Emil Grigoryevich Gilels (October 19, 1916 – October 14, 1985) was a Soviet pianist. He was born Samuil Hilels in Odessa to a musical Jewish family; both his parents were musicians. He began studying the piano at 6 under Yakov Tkach, a stern disciplinarian who emphasized scales and studies. Gilels later credited this strict training as establishing the foundation for his technique. Gilels made public debut at the age of 12 in June 1929 with a well-received program of Beethoven, Scarlatti, Chopin and Schumann. In 1930 he entered the Odessa Conservatory where he was coached by Berta Reingbald, whom Gilels credited as a formative influence.
In 1933 Emil Gilels won the newly-founded All Soviet Union Piano Competition at age 16. After graduating from the Odessa Conservatory (Ukraine) in 1935, he moved to Moscow, where he studied under the famous piano teacher Heinrich Neuhaus until 1937. A year later, at age 21, he won the Ysaÿe International Festival in Brussels, beating such competitors as Arturo Benedetti Michelangeli and Moura Lympany.
Emil Gilels was the first Soviet artist to be allowed to travel extensively in the West. After the war, he toured Europe starting from 1947 as a concert pianist, and made his American debut in 1955 playing Tchaikovsky’s Piano Concerto No. 1 in Philadelphia. He taught as a professor for the Moscow Conservatory after 1952. In his later years he remained in his native Russia and rarely ventured abroad. He was the winner of the prestigious Stalin Prize in 1946, the Order of Lenin in 1961 and 1966 and the Lenin Prize in 1962. Emil Gilels premiered Sergei Prokofiev’s Piano Sonata No. 8, dedicated to Mira Mendelssohn, on December 30, 1944, at the Great Hall of the Moscow Conservatory.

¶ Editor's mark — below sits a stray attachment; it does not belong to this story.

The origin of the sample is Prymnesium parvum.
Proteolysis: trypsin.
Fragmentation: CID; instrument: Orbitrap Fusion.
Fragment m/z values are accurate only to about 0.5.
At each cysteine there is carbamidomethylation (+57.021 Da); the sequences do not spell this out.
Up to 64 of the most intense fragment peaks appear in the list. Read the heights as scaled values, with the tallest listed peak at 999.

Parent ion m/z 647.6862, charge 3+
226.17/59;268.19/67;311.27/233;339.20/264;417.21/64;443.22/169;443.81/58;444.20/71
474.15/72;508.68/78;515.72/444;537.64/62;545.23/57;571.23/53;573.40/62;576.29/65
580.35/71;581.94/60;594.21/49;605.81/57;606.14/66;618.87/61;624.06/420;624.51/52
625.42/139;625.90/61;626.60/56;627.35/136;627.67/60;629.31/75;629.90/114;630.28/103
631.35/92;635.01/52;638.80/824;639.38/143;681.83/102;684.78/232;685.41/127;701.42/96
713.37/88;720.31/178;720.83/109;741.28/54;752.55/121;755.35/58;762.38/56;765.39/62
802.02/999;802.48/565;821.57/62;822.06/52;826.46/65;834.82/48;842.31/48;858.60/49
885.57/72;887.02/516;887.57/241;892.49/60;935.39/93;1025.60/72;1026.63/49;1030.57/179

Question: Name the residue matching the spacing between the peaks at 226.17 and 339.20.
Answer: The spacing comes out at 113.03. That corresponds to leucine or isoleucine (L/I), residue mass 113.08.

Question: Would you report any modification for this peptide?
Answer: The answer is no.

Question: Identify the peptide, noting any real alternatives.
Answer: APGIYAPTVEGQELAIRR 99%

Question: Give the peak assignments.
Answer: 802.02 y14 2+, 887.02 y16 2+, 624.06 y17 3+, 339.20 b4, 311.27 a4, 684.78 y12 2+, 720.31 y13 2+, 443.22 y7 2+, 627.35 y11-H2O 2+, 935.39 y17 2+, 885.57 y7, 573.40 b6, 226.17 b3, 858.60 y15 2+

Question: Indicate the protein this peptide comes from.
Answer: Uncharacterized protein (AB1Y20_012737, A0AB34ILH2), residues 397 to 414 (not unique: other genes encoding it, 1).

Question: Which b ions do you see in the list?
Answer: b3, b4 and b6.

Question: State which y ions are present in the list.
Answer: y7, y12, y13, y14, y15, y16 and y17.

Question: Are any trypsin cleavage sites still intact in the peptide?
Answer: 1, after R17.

Emil Gilels is regarded by many as one of the most significant pianists of the 20th century and is universally admired for his superb technical control and burnished tone. His interpretations of the central German-Austrian classics formed the core of his repertoire, in particular Beethoven, Johannes Brahms and Schumann, but he was equally illuminative in Scarlatti, Bach as well as 20th-century music like Debussy, Bartók and Prokofiev. His Franz Liszt was also first-class, and his recordings of the Hungarian Rhapsody nº 6 and the Sonata in B minor have acquired classic status in some circles. He was in the midst of completing a complete survey of Beethoven’s piano sonatas for the German record company Deutsche Grammophon when he died after a medical check-up in 1985 in Moscow. Sviatoslav Richter who knew Gilels quite well reported that he was killed accidentally by the Russian doctor responsible for the check-up.